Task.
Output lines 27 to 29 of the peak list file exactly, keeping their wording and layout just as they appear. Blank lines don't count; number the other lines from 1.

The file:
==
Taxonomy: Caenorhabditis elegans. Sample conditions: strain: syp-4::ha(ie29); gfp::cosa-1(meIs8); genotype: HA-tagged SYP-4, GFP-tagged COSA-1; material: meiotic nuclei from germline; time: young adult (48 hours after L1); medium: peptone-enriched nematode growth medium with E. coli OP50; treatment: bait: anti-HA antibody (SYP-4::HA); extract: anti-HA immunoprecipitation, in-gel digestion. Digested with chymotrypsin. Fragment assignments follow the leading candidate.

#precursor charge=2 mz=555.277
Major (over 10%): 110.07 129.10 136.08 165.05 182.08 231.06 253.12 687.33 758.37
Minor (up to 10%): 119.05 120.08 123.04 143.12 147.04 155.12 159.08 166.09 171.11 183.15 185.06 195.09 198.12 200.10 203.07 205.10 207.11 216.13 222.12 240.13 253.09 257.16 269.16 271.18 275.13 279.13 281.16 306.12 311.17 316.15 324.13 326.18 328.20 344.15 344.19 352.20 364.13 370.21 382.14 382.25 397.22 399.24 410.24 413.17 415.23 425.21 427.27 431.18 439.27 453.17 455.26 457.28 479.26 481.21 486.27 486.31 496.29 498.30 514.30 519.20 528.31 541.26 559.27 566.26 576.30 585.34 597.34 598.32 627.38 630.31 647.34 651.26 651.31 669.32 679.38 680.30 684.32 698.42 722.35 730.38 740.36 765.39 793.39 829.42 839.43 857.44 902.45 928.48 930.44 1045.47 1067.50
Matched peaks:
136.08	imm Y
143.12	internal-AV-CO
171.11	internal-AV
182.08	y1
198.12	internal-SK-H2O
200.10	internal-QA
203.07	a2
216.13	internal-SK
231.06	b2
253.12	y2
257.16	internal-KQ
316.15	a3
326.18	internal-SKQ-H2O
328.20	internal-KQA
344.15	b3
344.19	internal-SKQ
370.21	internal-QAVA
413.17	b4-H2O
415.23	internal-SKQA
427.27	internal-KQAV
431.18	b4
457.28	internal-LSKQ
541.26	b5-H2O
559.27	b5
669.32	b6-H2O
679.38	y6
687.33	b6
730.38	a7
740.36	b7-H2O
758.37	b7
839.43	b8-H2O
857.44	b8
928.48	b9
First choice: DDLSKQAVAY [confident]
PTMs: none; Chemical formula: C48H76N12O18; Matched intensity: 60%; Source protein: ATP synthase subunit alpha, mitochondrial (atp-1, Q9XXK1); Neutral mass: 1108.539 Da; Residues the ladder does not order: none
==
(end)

457.28	internal-LSKQ
541.26	b5-H2O
559.27	b5